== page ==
Album – The Apneist – A Life of Science

Posted by admin on November 9th, 2009

Of the many albums that I’m asked to consider for review, it’s often not much more than a few songs that capture my imagination. This was pretty much how it was, for The Apneist. One song in particular caught my attention, “Barnacles of Time”, and was used in a recent podcast. It wasn’t until I had a chance to really sit down with the album and to pur over the sleeve notes, that I was able to fully experience the story that unfolded before me.

Set in a distant future, the hopes of mankind have fallen on the shoulders of “John”, whose whole life has been engineered by his parents for the greater good. Born on the same day as “Sarah”, his kindred spirit, when they become too close, the powers that be, see fit to separate them, and so begins “John’s”, isolation and his goal, to create a robot that will end all war, at the same time, never forgetting his true love.

The style of the album, sways a little between electronica, pop and rock, with an element or two of screamo. Yes you heard me right, I said screamo, but don’t let that put you off the album. While there are a few songs, that feature this, they are very much in context with the gloom and desperation that underlines the whole album, and are used to good effect. While I feel theres not many songs that could be potentially used as singles, that’s really not what this album offers. This is an album, of a kind that’s not often attempted, let along successfully. To me one of the best examples is Jeff Wayne’s, War of the Worlds, a sheer classic adaptation of H.G. Well’s book of the same name, or The Who’s, Tommy.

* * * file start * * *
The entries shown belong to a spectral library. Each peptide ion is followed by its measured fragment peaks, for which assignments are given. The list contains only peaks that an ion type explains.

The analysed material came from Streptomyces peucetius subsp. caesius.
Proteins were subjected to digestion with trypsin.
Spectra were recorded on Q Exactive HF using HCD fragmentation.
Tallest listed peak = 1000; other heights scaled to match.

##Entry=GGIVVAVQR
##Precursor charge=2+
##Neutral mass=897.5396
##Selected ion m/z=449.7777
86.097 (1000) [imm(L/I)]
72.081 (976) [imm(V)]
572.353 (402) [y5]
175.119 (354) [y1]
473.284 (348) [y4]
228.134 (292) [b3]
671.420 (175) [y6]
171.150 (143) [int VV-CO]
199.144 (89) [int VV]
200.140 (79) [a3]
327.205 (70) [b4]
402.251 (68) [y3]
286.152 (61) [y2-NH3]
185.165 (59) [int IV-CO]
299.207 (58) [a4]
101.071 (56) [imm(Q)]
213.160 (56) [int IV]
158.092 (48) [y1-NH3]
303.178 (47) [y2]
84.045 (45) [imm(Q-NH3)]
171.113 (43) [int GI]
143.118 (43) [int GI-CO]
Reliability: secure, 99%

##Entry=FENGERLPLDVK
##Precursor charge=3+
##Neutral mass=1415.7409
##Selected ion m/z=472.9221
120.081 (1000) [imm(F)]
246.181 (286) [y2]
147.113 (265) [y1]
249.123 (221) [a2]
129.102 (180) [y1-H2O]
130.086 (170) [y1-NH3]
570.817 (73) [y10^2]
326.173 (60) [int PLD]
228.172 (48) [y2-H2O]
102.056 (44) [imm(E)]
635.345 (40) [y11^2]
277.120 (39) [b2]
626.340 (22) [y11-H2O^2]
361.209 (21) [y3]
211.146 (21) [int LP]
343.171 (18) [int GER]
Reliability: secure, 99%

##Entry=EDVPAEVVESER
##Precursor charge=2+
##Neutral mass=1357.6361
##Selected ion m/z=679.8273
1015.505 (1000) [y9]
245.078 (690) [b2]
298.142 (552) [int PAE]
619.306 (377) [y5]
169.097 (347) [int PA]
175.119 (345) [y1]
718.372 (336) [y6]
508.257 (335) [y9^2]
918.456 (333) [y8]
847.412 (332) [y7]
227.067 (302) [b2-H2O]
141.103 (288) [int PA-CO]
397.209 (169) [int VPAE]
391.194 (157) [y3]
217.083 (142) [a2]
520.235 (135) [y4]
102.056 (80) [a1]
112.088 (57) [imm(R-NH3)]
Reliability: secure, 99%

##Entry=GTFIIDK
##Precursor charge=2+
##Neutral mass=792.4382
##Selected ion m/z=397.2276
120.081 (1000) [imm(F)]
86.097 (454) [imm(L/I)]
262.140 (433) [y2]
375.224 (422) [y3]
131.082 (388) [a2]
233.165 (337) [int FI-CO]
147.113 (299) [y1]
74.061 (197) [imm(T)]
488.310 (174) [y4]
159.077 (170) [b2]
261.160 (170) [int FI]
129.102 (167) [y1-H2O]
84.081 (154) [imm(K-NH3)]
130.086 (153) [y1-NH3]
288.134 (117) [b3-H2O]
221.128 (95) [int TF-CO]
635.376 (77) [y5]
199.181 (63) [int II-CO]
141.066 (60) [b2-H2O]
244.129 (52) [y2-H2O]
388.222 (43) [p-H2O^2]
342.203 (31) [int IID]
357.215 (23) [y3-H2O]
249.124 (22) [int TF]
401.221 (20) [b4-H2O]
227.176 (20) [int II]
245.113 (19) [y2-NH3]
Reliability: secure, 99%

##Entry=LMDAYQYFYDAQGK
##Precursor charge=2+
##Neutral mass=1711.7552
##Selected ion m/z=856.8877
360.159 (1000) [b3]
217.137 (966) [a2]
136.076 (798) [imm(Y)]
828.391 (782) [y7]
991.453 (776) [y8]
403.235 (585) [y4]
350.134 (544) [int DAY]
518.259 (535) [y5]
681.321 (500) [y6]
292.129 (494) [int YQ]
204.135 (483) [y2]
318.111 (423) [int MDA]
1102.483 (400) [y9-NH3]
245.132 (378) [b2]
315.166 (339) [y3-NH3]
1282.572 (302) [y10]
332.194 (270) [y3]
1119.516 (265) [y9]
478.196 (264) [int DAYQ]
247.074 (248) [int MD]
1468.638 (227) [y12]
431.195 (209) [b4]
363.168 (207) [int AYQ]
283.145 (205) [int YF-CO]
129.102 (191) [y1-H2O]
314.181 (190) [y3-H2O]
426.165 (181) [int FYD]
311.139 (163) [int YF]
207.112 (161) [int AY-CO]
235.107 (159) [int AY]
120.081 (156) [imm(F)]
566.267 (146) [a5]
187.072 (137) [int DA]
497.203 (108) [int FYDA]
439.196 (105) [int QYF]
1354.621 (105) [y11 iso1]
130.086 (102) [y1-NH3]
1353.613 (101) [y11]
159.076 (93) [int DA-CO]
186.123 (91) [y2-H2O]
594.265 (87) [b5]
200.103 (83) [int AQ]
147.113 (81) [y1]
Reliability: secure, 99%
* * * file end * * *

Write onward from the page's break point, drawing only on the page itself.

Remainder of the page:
Opening with the whimsical title track, it’s easy to be fooled into thinking this is going to be some light weight, electronic, ballad album. However as “Barnacles of Time” begins, a darker side begins to emerge. This for me is the highlight of the album, with soft emotive vocals, backed by a wonderful electronic score.

The beginning of the album has an air of desperation, but it’s soon replaced by frustration, bordering on hate, which is very evident in “Carving a Canyon”. The point of this review however isn’t to pick apart the album, but to review it as a whole. As I mentioned earlier, you get a much better sense of immersion by reading the liner notes, included with the download, as a PDF file. For those wanting even more background, there is also a full comic available for purchase, which I have to say is wonderfully illustrated and gives even more background information, making the album really come alive.

Conclusion : An absolutely wonderful find. Whether you consider it a rock, electronic or concept album, there is much within to delight and enjoy. Certainly one of my top finds of 2009.

Leave a Reply

XHTML: You can use these tags: <a href="" title=""> <abbr title=""> <acronym title=""> <b> <blockquote cite=""> <cite> <code> <del datetime=""> <em> <i> <q cite=""> <s> <strike> <strong>